Why do we think Greta is great?
Greta Thunberg shot to prominence in 2018/19 when she started a ‘school strike for climate’ outside the Swedish parliament. Her solitary vigil created a global wave of viral climate action that has built into a number of organisations and lobbying groups.
Her direct and uncompromising style has won her both acclaim and criticism; what cannot be denied is her impact. As such, she is the epitome of authentic: her actions are purpose, not status-driven, her purpose is whole-system in view, not piecemeal, and the systemic transformations she advocates are for the betterment of all, not for herself or her interest group. She speaks powerfully, simply, and clearly – and not without emotion, which is also new and transformative to international speaking norms, especially at the UN.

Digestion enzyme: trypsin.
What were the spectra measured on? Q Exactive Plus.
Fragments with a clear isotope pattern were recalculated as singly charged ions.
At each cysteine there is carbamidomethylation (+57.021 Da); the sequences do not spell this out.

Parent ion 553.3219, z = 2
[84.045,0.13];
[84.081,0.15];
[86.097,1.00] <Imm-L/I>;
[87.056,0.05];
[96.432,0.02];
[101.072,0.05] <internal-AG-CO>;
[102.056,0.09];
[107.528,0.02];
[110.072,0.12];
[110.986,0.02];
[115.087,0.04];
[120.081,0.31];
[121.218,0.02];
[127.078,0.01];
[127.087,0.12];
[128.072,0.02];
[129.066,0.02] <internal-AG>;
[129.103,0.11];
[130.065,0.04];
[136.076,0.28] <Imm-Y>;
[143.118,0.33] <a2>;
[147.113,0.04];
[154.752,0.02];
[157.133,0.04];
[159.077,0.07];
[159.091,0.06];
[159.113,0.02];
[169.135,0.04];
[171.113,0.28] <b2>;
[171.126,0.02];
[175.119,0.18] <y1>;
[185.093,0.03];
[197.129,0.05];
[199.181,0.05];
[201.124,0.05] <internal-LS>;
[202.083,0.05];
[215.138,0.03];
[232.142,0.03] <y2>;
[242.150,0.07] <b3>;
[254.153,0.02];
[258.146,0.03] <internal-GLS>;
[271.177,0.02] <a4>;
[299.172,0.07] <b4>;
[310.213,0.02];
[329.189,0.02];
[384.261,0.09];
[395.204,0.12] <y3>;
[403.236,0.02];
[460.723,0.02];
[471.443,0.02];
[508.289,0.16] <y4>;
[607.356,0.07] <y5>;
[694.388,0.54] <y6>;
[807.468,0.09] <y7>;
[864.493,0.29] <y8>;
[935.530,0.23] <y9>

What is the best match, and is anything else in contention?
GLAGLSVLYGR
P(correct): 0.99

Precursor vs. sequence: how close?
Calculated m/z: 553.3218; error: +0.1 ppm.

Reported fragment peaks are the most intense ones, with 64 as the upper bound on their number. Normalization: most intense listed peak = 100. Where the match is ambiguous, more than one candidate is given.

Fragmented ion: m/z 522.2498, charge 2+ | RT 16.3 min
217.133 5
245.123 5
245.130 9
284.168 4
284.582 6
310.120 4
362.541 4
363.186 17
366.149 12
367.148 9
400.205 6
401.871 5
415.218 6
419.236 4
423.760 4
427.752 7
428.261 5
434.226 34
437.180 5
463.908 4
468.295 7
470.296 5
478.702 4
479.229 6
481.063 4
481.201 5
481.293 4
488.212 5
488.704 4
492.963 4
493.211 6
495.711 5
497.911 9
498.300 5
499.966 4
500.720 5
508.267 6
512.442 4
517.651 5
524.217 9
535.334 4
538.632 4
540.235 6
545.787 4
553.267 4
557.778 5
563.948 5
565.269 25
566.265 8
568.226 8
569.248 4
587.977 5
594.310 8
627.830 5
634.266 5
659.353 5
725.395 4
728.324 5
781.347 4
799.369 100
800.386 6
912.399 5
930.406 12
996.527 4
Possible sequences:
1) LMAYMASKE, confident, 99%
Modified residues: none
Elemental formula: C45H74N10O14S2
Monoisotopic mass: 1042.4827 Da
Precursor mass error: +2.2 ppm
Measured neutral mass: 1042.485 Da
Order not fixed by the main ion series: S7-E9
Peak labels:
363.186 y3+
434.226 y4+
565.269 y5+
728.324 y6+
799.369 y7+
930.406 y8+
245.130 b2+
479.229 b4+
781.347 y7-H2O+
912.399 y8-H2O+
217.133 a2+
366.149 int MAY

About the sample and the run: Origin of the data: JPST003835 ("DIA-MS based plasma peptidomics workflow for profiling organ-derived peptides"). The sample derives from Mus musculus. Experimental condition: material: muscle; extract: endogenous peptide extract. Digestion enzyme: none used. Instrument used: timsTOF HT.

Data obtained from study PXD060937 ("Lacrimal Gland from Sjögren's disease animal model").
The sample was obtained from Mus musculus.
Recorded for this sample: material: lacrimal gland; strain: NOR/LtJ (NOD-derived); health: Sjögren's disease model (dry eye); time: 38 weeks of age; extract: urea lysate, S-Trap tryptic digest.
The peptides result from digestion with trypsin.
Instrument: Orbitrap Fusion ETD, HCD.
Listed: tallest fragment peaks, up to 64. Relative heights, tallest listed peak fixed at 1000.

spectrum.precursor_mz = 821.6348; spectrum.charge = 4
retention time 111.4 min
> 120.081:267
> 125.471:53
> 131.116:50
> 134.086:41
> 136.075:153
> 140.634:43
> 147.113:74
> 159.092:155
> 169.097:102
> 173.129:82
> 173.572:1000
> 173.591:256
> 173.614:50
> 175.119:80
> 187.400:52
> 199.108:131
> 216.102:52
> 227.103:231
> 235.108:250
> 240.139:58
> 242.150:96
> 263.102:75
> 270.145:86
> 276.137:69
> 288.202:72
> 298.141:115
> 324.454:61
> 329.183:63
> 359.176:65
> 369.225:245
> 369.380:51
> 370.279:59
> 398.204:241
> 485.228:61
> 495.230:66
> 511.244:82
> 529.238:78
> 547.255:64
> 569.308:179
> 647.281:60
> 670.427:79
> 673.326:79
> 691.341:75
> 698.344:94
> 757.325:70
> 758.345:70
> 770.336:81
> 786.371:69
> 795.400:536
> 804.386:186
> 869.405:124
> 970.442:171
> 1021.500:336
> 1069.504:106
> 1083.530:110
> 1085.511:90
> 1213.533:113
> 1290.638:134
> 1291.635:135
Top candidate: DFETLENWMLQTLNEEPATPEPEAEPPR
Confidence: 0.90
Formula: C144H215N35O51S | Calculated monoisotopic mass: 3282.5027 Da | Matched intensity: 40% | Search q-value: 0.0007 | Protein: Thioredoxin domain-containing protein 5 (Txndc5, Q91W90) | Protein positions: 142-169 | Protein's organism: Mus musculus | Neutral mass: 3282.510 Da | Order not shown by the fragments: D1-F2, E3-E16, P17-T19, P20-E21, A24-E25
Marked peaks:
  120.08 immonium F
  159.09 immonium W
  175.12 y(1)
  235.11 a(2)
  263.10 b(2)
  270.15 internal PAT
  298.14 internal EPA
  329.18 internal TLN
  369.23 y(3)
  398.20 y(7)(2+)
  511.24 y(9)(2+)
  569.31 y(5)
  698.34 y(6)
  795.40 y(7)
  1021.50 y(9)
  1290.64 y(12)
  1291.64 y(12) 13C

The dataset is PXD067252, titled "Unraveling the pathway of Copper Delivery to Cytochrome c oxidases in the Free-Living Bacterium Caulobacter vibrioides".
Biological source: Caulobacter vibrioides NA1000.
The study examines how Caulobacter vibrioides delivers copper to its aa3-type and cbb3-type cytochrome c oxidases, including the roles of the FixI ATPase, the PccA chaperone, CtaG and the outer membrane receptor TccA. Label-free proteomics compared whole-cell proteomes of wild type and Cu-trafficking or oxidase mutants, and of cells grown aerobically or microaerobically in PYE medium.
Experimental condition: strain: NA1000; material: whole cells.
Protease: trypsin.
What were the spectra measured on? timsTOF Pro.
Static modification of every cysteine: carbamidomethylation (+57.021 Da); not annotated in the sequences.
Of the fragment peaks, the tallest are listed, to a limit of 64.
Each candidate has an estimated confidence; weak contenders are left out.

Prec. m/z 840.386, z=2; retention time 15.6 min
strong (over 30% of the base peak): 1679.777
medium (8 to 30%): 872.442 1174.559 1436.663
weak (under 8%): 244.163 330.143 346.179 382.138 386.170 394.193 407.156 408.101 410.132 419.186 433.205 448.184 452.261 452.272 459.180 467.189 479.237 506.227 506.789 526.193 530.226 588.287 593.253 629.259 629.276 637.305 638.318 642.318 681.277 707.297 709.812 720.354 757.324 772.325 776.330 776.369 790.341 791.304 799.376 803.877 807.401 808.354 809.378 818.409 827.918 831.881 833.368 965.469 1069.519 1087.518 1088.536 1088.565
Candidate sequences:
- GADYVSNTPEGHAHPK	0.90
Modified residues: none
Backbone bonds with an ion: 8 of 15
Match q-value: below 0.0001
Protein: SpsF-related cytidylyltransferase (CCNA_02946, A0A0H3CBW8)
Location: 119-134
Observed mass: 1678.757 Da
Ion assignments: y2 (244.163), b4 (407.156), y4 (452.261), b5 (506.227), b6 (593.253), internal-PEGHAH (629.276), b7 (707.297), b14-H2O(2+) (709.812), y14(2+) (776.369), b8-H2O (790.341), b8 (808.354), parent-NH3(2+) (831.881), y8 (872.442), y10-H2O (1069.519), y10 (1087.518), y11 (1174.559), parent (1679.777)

Her rejection of the corporate extraction model has also won her admiration: in 2020 she was awarded the influential €1m Gulbenkian rights prize, which she promptly donated in its entirety to environmental groups. In authenticity terms, this is certainly putting your money where your mouth is, demonstrating that what she values is a safe and sustainable planet, over money.
As a leader Ms Thunberg has achieved millions of followers, but her rapid elevation also carries risk: those without her reach or impact shower her with adulation and hero-status, or target her for destruction, such is her potential threat. As time goes on it will be fascinating to see how her increasing impact can create long-lasting new momentum, pressure, and lasting change.